I’ve actually had a few spare hours lately to get ahead on blogging, so I was just planning to push a post for tomorrow, read a little and go to sleep. But then I saw an article that made me get a fresh cup of water, turn my office lamp on, and start writing this post that I’m going to push out instead. There probably won’t be any editing or illustration by the time you read this, and it might be a little rant-ish, so be forewarned.
Tonight, I read through this article on Ars Technica with the headline “Patent War Goes Nuclear.” I think the worst part about reading this for me was that my reaction wasn’t outrage, worry, disgust or really much of anything except, “yep, that makes sense.” But I’ll get back to my reaction in a bit. Let me digress here for a moment to talk about irony.
Irony is a subject about which there is so much debate that the definition has been fractured and categorized into more buckets of meaning than I can even count off the top of my head. There is literary irony, dramatic irony, verbal irony and probably more. There are various categories of era-realated irony, such as Classical (Greek) irony, Romantic irony, and, most recently, whatever hipsters are and whatever they do. With all of these different kinds of ironies, the only thing that the world can seem to agree on is that things in the Alanis Morissette song about “ray-e-ay-ain on your wedding day” are not actually ironic.
The problem for poor Alanis, now the object of absurd degrees of international nitpicking derision, is that there is no ultimate reversal of expectation in all of the various ‘ironic’ things that happen in her song. Things are generally considered to be ironic when there is a gap between stated expectations or purpose and outcome. When it rains on your wedding day, that just sucks — it’s not ironic. It rains a good number of days of the year, so no reasonable person would expect that it couldn’t rain on a given day. What would most likely be considered ironic is if you opted to have your wedding inside to avoid the possibility of getting wet, and a large supply line pipe burst in the floor above you during the wedding, drenching everyone in attendance.
Another pretty clear cut example of irony is the US Patent System as it exists today when compared with common perception as to the original and ongoing purpose of such an institution. There’s a rather fascinating and somewhat compelling argument that claims the concept of intellectual property (and specifically patents) were instrumental in creating the Industrial Revolution. In other words, there was historically little motivation for serf and merchant classes to innovate and optimize their work since the upper classes with the means of production would simply have stolen the ideas and leveraged better economies of scale and resources to reap the benefits for themselves. But along came patents and the “democratization of invention” to put a stop to all that and to enable the Horatio Algiers (or perhaps Thomas Edisons) of the world to have a good idea, march on down to the patent office, and make sure that they would be treated fairly when it came to reaping the material benefits of their own ideas.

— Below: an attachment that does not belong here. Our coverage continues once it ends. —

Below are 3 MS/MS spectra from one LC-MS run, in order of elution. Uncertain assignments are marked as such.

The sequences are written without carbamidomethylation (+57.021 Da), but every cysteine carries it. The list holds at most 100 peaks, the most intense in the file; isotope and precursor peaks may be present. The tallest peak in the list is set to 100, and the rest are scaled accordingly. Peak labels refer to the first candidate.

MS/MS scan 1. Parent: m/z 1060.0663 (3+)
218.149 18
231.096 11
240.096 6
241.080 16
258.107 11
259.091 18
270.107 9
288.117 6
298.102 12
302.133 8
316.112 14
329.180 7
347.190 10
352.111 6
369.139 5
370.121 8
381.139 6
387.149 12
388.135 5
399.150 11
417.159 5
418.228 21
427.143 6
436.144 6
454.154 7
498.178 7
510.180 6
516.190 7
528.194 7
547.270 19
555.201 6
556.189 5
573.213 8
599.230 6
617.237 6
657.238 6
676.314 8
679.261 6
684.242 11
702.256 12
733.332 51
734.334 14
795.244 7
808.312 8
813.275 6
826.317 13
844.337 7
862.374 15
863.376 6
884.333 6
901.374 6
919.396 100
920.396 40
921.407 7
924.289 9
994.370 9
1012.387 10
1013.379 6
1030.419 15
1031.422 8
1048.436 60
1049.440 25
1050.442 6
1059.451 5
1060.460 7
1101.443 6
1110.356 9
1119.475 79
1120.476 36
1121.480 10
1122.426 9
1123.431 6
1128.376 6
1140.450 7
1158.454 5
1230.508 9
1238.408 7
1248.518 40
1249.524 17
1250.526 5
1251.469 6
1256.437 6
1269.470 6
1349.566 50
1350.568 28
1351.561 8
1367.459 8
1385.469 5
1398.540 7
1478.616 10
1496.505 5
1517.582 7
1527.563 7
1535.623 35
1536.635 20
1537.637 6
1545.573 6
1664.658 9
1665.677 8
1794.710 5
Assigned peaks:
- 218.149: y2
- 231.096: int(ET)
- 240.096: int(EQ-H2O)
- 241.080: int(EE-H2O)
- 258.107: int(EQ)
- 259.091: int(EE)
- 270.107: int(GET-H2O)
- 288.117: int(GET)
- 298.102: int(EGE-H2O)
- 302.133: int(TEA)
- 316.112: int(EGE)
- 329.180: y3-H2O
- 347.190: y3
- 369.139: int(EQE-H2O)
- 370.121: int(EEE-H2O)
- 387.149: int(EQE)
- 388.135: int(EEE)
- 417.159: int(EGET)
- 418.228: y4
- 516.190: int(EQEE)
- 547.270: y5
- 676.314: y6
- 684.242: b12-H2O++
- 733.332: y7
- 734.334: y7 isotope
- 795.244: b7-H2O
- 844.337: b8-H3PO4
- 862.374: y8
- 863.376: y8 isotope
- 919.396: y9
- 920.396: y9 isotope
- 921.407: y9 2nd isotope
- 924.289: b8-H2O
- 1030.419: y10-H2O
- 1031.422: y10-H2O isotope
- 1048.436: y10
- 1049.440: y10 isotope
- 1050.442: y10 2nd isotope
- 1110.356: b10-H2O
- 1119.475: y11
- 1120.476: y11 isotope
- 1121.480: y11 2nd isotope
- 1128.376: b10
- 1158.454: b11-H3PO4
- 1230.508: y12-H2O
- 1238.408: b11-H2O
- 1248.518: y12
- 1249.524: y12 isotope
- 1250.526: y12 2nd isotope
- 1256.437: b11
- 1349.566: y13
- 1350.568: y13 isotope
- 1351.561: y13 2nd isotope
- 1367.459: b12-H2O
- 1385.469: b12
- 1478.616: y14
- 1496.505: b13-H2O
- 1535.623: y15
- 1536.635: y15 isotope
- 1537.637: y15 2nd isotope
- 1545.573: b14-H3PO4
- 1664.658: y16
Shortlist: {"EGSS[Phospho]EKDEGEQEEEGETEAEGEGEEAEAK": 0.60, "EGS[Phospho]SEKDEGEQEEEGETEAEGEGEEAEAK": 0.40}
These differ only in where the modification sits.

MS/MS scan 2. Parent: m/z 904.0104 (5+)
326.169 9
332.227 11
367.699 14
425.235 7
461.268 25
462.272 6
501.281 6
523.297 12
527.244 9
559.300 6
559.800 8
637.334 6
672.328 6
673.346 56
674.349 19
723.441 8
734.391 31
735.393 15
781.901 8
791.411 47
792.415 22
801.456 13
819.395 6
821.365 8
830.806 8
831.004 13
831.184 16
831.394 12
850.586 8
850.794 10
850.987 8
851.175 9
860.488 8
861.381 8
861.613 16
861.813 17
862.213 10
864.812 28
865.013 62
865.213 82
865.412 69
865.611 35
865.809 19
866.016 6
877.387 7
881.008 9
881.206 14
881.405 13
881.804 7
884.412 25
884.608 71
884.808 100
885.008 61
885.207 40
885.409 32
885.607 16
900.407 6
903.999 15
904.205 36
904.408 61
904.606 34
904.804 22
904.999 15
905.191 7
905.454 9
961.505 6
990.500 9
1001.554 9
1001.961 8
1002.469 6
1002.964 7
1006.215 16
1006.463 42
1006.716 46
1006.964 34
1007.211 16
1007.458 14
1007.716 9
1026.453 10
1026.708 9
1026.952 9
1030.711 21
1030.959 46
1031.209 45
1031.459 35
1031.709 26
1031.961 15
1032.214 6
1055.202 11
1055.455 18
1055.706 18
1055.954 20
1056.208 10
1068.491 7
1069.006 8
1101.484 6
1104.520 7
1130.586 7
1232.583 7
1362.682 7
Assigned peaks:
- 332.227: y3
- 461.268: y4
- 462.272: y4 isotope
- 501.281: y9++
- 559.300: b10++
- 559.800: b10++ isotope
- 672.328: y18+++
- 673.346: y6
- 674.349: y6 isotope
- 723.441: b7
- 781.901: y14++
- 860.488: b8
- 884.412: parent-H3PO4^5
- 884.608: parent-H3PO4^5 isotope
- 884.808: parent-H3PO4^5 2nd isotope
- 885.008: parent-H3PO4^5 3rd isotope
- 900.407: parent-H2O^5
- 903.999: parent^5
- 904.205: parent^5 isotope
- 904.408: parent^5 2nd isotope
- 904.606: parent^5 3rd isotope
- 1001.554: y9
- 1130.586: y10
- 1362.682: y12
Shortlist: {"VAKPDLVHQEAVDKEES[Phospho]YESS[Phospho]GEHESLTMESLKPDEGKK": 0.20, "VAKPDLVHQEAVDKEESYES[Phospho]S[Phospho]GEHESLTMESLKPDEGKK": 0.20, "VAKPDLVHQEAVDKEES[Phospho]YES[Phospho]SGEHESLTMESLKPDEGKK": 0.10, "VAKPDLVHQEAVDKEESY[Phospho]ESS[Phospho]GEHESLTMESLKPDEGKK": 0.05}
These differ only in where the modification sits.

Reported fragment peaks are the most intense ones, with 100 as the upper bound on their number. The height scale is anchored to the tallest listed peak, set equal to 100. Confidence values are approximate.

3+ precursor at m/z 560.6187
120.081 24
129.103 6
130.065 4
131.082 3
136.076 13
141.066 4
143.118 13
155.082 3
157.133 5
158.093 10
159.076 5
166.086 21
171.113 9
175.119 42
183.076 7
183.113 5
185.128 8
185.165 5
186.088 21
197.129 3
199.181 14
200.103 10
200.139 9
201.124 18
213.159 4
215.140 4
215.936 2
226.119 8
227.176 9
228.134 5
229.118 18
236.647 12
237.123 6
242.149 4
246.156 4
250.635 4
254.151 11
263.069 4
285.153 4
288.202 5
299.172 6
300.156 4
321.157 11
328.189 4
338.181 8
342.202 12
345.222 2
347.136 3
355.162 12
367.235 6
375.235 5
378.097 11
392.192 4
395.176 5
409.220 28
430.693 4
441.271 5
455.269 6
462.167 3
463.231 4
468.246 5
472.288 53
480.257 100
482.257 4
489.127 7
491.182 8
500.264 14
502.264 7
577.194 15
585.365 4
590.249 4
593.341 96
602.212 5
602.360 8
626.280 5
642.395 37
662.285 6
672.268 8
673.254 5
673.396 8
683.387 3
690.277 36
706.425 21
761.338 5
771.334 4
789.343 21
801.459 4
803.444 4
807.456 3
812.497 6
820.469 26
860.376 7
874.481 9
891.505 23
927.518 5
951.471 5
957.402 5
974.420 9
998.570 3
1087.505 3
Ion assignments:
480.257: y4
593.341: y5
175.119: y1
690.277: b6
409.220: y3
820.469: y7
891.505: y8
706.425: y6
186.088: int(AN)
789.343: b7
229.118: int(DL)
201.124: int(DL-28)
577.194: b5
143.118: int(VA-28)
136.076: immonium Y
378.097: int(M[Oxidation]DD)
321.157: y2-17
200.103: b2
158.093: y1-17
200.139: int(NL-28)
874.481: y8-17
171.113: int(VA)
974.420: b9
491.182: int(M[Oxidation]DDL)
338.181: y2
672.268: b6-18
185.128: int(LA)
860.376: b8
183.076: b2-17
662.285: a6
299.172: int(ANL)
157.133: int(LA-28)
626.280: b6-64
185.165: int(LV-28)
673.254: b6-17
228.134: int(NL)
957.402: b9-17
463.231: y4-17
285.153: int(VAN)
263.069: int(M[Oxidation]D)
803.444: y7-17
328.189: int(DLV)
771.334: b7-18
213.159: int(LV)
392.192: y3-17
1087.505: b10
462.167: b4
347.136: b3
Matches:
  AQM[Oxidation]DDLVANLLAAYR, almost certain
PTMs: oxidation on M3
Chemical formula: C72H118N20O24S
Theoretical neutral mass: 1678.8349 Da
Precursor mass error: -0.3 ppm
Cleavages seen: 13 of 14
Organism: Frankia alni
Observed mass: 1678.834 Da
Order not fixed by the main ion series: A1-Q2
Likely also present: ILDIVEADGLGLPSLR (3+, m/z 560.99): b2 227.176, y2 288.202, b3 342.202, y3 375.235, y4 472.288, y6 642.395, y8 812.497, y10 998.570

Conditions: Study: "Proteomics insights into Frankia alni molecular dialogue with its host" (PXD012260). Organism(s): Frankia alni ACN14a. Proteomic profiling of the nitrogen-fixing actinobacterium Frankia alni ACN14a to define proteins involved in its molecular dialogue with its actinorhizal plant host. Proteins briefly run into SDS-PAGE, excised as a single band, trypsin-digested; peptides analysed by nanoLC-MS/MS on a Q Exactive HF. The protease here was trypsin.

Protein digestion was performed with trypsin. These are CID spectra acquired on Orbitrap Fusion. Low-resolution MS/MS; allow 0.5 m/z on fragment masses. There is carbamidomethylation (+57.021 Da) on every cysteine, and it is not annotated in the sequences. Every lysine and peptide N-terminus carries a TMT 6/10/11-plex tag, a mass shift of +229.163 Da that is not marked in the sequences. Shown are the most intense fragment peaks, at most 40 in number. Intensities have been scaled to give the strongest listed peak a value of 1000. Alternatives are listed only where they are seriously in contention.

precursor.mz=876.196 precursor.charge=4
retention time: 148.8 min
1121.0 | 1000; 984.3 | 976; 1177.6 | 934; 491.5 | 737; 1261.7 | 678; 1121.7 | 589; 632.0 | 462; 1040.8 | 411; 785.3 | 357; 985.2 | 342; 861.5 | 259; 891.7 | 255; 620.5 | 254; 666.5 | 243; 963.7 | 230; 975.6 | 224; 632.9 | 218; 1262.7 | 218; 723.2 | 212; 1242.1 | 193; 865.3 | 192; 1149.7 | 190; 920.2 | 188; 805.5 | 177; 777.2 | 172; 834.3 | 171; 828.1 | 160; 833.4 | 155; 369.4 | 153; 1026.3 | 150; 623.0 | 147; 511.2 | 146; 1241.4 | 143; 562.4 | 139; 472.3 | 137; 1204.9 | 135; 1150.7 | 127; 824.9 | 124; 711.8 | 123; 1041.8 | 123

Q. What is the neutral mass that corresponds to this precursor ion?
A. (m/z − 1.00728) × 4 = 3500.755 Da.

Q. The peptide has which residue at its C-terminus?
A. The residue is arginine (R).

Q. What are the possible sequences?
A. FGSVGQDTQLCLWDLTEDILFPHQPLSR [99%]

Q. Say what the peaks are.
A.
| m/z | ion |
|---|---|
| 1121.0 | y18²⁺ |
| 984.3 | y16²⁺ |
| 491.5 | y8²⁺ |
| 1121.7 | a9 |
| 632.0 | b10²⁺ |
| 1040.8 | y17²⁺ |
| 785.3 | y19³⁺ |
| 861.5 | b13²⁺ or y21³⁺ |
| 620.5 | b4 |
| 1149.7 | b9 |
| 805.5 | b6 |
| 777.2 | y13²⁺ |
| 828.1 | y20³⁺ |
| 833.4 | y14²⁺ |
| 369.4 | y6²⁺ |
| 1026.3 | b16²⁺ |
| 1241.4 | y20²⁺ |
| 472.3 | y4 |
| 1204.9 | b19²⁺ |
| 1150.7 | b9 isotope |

On the other side of the coin, I’ve read arguments that offer refutations of this working hypothesis, and I’m not endorsing one side or the other, because it really doesn’t matter for my purposes here. Whether the “democratization of invention” was truly the catalyst for our modern technological age or not, the perception remains that the patent system exists to ensure that the little guy is protected and that barriers to entry are removed to create truly free markets that reward innovation. If you have the next great idea, you go find a lawyer to help you draft a patent and that’s how you make sure you’re protected from unfair treatment at the hands of evil corporate profiteers.
So where’s the irony? I’ll get to that in a minute, but first another brief digression. I want to talk now about the concept of a “defensive patent,” at least as I’ve experienced the concept. Many moons ago, I maintained a database application to manage intellectual property for a company that made manufacturing equipment. At this company, there was a fairly standard approach to patenting, which was “mention everything you’re working on to the Intellectual Property team who will see if perhaps there’s anything we can claim patents on — and we mean everything.” The next logical question was “what if it’s already obvious or unrelated to what we’re trying to do,” to which the response of “what part of everything wasn’t clear?” The reason for this was that the goal wasn’t to patent things so that the company could make sure that nobody took its ideas but rather to build up a war-chest of stockpiled patents. A patent on something not intended for use was perfectly fine because you could trade with a competitor that was trying to use a patent to extort you. Perhaps you could buy and sell these things like securities packages in a portfolio. And, to be perfectly honest, my company was pretty reputable and honest. They were just trying to avoid getting burned — don’t hate the player, hate the game. “Defensive” patents had nothing to do with protecting innovation and everything to do with leverage for endless series of lawyer-enriching, negative sum games played out in court.